Gestalt Laws of Perceptual Grouping

Gestalt psychologists undertook the first detailed study of the grouping phenomenon in human vision in the first part of this century [1,2]. The Gestalt psychologists at the time identified certain rules or principles to explain the particular way the human perceptual system groups tokens together. They suggested that grouping among tokens takes place based on the following criteria as shown in the following figure.

For any given stimulus, one or more of these rules might be at work in determining the perceived grouping. If more than one of the rules are at work, then they might be cooperating or competing.

One question that must be answered then is how to resolve the conflicts that may arise among the results of applying these different rules. The Gestalt psychologists raised such questions. The explanations and mechanisms of the working details of the grouping processes, and reasons for the existence of such processes were proposed by researchers in computational vision [3,4,5,6].

Our environment causes the images to have the structure they do. Therefore, the criteria for grouping are intimately tied to properties of the environment. Some examples of properties of the environment that may have a significant impact on the nature of image structure are discussed by Marr:

``The visible world consists of smooth surfaces that have certain reflectances; a surface's reflectance function often is generated by processes operating at different scales; the tokens generated at a given scale by the same process tend to be similar to each other; markings on a surface which are generated by the same process often have certain coherent spatial arrangements; the loci of discontinuities in depth or surface orientation are often smooth almost everywhere.'' [3]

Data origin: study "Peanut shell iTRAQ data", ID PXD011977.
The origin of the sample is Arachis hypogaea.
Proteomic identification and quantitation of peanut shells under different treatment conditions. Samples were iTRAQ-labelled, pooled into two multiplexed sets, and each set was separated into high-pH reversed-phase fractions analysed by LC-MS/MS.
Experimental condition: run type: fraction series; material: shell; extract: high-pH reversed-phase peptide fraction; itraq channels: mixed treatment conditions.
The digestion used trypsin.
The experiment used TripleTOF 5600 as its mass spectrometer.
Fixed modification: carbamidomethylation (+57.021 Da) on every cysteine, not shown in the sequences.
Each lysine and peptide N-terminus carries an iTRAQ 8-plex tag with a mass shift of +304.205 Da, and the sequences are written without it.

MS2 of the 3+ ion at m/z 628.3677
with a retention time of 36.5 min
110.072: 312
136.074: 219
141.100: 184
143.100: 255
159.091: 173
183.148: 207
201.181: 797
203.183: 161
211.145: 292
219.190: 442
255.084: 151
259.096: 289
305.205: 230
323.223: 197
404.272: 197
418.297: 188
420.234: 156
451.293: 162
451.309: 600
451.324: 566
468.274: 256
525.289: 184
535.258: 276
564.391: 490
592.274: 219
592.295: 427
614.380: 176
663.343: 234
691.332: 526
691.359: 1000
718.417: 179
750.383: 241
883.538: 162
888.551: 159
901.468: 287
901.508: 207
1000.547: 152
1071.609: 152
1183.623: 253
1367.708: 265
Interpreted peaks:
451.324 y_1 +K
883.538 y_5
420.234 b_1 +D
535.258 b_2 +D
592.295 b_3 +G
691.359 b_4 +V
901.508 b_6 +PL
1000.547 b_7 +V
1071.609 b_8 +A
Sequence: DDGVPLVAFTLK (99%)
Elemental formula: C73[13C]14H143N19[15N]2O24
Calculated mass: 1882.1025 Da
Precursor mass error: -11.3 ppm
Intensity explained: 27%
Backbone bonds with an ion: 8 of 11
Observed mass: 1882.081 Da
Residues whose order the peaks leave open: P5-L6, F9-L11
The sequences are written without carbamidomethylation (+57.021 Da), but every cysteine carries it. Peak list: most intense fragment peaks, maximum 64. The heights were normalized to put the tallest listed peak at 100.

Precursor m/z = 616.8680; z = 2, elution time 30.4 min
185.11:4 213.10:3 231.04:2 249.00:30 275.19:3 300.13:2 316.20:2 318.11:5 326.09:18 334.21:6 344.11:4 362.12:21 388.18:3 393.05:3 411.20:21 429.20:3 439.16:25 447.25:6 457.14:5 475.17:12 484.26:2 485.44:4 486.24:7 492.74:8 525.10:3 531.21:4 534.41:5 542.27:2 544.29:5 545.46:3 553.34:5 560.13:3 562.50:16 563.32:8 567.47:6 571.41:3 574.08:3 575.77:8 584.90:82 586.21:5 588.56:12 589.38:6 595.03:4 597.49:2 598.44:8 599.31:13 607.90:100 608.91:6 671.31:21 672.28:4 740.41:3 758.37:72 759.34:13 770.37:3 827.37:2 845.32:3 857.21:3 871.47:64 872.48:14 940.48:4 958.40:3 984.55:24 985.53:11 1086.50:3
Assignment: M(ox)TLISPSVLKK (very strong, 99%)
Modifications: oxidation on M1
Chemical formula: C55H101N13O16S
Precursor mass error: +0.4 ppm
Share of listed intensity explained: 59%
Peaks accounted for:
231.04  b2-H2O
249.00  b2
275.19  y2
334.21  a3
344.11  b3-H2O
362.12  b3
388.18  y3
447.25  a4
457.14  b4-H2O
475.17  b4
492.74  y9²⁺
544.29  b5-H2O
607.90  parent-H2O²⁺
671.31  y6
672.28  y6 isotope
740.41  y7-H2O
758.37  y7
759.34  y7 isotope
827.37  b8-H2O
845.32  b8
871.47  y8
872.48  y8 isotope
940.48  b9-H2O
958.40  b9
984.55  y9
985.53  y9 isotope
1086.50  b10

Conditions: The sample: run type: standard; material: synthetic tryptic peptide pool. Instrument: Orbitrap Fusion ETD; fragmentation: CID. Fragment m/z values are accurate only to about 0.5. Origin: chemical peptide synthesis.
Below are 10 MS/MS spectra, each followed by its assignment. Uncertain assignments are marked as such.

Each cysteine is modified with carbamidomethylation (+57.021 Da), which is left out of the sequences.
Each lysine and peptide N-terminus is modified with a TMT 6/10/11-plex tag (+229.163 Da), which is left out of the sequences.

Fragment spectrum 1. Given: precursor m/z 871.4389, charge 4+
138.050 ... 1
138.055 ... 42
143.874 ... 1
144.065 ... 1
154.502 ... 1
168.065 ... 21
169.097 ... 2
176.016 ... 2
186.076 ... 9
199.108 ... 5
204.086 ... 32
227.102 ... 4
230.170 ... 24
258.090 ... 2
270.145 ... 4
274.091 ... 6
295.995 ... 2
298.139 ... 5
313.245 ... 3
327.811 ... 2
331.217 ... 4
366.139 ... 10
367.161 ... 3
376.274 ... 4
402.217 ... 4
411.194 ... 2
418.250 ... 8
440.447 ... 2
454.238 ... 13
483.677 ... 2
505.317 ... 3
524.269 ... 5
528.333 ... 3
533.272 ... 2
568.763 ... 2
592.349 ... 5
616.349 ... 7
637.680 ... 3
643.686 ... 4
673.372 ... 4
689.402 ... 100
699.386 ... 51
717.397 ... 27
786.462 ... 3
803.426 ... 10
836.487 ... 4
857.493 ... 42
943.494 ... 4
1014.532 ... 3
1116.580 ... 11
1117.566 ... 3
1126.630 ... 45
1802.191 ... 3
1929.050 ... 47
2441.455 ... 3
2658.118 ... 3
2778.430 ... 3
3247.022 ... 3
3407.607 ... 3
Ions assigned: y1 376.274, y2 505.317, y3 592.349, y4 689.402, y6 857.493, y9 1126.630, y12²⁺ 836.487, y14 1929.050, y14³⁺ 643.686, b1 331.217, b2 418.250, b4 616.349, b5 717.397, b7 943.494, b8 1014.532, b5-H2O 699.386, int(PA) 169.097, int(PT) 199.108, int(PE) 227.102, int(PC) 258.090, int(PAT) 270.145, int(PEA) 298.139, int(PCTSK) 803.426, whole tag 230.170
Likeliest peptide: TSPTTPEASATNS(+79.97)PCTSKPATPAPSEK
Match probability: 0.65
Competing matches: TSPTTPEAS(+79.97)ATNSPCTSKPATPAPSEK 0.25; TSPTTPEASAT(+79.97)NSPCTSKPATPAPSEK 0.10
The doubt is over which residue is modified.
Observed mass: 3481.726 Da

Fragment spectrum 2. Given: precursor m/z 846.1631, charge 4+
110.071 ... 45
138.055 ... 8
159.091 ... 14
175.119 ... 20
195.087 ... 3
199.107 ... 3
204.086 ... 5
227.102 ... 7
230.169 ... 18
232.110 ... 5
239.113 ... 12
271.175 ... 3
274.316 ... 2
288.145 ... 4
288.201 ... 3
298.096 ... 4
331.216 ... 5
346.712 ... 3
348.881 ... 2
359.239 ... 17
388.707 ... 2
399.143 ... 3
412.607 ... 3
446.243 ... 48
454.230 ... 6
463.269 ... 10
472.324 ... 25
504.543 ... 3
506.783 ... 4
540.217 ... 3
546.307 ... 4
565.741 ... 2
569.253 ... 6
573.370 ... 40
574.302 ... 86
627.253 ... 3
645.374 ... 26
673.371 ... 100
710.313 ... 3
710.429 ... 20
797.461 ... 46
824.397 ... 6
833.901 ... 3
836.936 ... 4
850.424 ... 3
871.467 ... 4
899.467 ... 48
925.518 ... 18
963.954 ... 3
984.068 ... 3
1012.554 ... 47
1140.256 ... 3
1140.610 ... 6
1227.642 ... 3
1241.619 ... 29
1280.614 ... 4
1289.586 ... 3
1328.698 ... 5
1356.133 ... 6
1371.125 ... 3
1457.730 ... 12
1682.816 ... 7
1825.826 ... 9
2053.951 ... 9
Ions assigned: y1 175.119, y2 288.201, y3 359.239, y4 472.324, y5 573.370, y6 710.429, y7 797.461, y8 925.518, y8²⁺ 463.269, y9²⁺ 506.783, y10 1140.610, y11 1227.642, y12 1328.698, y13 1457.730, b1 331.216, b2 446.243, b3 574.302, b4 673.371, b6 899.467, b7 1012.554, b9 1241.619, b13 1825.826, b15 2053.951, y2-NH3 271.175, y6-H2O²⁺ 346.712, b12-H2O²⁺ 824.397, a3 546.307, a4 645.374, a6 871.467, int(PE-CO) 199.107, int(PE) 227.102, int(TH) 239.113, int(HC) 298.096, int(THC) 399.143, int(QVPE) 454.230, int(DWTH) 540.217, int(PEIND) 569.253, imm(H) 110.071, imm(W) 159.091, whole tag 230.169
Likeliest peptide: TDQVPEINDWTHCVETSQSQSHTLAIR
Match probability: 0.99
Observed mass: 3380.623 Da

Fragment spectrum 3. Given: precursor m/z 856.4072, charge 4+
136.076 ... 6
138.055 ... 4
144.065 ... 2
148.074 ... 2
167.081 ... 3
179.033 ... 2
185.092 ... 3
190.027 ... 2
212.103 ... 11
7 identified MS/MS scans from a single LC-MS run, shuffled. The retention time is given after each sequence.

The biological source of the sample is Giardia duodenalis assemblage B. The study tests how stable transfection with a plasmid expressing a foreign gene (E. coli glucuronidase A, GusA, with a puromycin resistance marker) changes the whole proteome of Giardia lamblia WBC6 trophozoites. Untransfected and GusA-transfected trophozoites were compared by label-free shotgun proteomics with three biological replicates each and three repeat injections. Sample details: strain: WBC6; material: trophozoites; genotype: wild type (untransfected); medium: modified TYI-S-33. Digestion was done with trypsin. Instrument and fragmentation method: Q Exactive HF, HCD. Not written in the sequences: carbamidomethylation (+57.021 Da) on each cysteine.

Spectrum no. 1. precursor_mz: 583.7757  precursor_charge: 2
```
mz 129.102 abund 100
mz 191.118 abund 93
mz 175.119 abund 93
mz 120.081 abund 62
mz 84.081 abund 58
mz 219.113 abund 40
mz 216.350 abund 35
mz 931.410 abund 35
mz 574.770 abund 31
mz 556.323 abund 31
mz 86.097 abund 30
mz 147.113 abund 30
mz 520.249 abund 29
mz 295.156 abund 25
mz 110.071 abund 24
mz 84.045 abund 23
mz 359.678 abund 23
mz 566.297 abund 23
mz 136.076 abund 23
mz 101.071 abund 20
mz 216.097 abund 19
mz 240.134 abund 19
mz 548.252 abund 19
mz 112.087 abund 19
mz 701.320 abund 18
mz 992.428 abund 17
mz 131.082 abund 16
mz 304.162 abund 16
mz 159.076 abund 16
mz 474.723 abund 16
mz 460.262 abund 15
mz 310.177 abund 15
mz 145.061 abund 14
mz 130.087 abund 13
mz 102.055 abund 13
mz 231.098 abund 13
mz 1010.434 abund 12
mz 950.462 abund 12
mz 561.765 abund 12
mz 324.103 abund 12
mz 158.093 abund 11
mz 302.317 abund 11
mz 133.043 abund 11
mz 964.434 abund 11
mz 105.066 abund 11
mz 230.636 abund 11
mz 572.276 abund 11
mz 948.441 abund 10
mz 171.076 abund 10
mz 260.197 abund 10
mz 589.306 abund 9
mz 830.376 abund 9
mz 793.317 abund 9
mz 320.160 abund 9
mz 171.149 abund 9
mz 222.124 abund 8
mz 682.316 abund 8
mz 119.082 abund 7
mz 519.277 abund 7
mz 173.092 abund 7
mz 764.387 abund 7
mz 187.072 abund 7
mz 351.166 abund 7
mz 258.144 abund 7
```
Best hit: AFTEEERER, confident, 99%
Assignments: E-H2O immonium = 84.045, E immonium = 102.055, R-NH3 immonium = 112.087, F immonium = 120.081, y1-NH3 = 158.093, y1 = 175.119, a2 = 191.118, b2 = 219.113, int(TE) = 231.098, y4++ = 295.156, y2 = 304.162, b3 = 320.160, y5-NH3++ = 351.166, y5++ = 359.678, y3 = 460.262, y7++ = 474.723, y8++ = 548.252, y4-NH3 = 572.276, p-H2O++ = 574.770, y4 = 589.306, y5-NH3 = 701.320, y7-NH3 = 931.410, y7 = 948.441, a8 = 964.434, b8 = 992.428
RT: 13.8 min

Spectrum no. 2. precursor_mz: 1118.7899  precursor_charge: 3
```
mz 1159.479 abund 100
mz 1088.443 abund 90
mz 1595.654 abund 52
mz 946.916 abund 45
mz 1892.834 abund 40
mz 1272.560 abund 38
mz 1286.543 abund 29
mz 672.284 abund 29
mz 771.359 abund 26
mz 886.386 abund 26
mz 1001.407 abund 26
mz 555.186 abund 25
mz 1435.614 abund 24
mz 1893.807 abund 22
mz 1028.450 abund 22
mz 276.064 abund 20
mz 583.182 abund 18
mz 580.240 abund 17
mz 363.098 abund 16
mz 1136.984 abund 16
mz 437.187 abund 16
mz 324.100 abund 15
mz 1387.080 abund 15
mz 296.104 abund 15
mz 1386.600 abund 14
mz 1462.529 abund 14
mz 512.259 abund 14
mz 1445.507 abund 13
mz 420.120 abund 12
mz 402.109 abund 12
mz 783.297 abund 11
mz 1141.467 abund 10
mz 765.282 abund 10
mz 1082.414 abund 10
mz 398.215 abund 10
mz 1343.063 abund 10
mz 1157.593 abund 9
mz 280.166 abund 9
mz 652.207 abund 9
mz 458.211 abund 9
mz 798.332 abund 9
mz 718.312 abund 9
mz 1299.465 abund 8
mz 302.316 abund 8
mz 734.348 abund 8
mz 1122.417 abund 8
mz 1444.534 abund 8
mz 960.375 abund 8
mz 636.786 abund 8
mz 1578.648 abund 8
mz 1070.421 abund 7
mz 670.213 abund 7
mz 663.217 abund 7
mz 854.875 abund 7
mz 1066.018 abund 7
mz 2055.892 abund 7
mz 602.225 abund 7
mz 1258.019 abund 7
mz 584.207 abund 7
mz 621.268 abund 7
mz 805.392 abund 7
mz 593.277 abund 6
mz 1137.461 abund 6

Possible interpretations of an image that depend upon an accidental viewpoint are generally ignored by the human visual system and interpretations that are viewpoint-stable are preferred. Further, the larger the number of simultaneous accidental alignments required to support a given interpretation, the less likely that particular interpretation becomes. The suggestion is made by some that the grouping criteria that the Gestalt psychologists identified result from assumptions which eliminate unlikely interpretations.


  1. K. Koffka, Principles of Gestalt Psychology, Harcourt Brace, New York, 1935.
  2. M. Wertheimer, ``Laws of Organization in Perceptual Forms,'' in A Source Book of Gestalt Psychology, W. D. Ellis (ed), pp. 71-88, Harcourt Brace, 1938.
  3. D. Marr, Vision, W.H. Freeman and Company, San Francisco, CA, 1982.
  4. A. P. Witkin and J. M. Tenenbaum, ``On the Role of Structure in Vision,'' in Human and Machine Vision, Jacob Beck and Barbara Hope and Azriel Rosenfeld (eds), pp. 481-543, Academic Press, New York, 1983.
  5. D. G. Lowe, Perceptual Organization and Visual Recognition, Kluwer Academics, Boston, 1985.
  6. Related Publications by Mihran Tuceryan

  7. N. Ahuja and M. Tuceryan, ``Extraction of Early Perceptual Structure in Dot Patterns: Integrating Region, Boundary, and Component Gestalt,'' Computer Vision, Graphics, and Image Processing, vol. 48, pp. 304-356, December 1989. (Abstract)
  8. D. A. Trytten and M. Tuceryan, ``Segmentation and Grouping of Object Boundaries Using Energy Minimization,'' in Proceedings of IEEE Conference on Computer Vision and Pattern Recognition, pp. 730-731, Mauii, Hawaii, June, 1991.